Mad About Paris, Much more than a guide
After his painful goodbye to fashion, French designer Christian Lacroix is busier than ever. Not only is he designing costumes for opera houses, he’s curating the exhibition “L’Orient et les femmes” that has just opened at the Musée du Quai Branly.
Photo: AFP, Pierre Verdy
Photo: AFP, Pierre Verdy
Christian Lacroix is back again. A real tumbler. Somebody who always bounces back. He lost his fashion house? Yes, he did. As society’s power players shifted from the glamorous Nancy Reagan to the grungy Kate Moss, so Lacroix drifted into fashion hinterland. And then came the financial crisis.
It was painful to lose his name and close down the Haute couture studio. A very hard lesson indeed. But now it seems that the time of grieving is over. The Americans are selling out, but Mr. Lacroix is looking forward.
The fashion designer will celebrate his 60th birthday in May – but for him this is not a reason to retire. Christian Lacroix is back on stage. On opera stage to be exact. After Aida in Cologne, he will be designing the costumes for Capuleti e i Montechhi in Munich and than continue with Candide in Berlin.
In between he could inaugurate “Orient and women”. The exhibition at the Musée du Quai Branly is a hymn to oriental women displaying some of the 150 marriage and other festive pieces and accessories. Orient and women? For Christian Lacroix, who was born in Arles, South of France, “two bewitching escapes, overlapping and fitting so well. Beyond any conventional exoticism, any cliché”, he says, “there is a sense of belonging: we all came from women. And often from the East. If we don’t, it’s the East that has come to us.”
Mr. Lacroix has actually – like so many other designers – a very special relationship to women. He was just meeting up with an ex-boyfriend, when he met Françoise Rosensthiel: “She epitomised the Parisienne with her Vidal Sassoon haircut, wearing a T-shirt and pearls, a big peasant skirt, white tights, rubber shoes and a fur coat from the 1930s.” He wanted to get to know her. Back then, Françoise was married but she ended up getting a divorce. They got married in 1974.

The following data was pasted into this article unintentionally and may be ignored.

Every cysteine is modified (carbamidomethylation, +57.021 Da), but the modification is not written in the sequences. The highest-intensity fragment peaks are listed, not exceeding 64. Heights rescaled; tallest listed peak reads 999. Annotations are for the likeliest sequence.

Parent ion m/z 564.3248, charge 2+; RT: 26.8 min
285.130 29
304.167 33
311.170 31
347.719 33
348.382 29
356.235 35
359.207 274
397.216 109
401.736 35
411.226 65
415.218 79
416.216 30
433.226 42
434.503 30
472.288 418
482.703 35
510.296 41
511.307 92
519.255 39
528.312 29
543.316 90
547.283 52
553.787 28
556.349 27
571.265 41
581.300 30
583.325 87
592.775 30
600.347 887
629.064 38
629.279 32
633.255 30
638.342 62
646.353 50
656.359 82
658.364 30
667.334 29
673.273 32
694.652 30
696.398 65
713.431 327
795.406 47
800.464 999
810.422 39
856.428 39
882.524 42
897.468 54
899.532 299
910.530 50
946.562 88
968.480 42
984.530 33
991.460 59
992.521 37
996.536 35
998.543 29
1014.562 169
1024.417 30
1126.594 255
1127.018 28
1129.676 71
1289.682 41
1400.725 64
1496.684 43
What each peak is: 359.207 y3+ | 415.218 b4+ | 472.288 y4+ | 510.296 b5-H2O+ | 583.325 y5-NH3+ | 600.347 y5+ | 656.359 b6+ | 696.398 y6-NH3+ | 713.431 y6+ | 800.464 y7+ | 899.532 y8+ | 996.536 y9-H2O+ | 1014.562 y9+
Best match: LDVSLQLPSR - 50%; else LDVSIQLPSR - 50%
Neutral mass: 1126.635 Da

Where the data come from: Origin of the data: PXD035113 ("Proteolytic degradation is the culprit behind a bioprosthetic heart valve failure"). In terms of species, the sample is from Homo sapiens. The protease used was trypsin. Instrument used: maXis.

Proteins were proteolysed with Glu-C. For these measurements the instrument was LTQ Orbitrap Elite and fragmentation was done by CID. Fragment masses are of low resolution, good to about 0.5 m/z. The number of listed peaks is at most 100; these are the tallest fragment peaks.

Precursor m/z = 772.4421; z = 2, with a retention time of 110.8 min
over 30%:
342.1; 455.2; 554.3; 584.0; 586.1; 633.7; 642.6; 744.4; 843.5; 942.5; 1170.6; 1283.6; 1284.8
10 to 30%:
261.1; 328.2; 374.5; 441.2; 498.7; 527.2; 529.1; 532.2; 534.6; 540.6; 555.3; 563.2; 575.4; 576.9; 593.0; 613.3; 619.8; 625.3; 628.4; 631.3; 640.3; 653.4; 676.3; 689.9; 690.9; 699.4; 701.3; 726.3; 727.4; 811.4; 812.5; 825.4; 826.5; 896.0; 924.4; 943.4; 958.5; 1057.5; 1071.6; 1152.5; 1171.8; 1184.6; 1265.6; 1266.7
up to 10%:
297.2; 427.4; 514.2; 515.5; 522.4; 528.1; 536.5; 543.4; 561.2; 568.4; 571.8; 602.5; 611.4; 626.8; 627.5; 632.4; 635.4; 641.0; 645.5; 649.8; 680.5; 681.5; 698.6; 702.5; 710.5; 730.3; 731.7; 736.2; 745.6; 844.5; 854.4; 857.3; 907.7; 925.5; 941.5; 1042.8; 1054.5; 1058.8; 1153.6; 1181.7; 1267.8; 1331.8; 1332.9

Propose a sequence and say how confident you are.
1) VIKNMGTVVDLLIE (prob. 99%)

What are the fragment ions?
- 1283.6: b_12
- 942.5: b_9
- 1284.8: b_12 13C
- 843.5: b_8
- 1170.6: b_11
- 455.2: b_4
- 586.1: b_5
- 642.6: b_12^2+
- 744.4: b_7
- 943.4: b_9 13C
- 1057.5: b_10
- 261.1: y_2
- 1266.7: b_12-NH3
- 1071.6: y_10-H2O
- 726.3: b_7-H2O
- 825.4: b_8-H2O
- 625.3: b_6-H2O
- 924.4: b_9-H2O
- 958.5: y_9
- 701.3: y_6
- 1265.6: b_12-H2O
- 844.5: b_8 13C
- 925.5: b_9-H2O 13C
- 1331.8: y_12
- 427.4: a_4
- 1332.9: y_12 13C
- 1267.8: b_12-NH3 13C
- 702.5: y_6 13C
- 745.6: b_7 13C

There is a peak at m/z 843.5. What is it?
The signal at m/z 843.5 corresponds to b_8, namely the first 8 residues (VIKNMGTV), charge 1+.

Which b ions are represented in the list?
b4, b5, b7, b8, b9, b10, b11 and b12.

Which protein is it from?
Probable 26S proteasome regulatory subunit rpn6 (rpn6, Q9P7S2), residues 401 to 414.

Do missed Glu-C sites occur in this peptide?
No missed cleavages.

And today? “We have respect for each other, there’s lots of love and fun”, Mr. Lacroix said in an interview to Harpers Bazar. “We’ve never had problems with my gay part because we met while I was with one of my boyfriends. I used to say that I made my ‘coming in’ with Françoise.“ She is, what he calls the “thread that runs through my life.”
For Paris visitors it’s easy to discover Lacroix’s world: just check into Hotel du Petit Moulin, which he designed from top to bottom. It’s situated in his neighbourhood, the upper Marais, where you can have a drink in “Le Sancerre” or dinner at “Chez Nénesse” or the posh Japanese canteen called “Usagi”, a few of his favourite places that he mentioned in the Figaroscope.
Even if Christian Lacroix has now another approach to the fashion world, he still is convinced of its power. “The world needs some excitement from fashion. The big evolutions in fashion always come in times when things are tough. They are an escape to a better world.”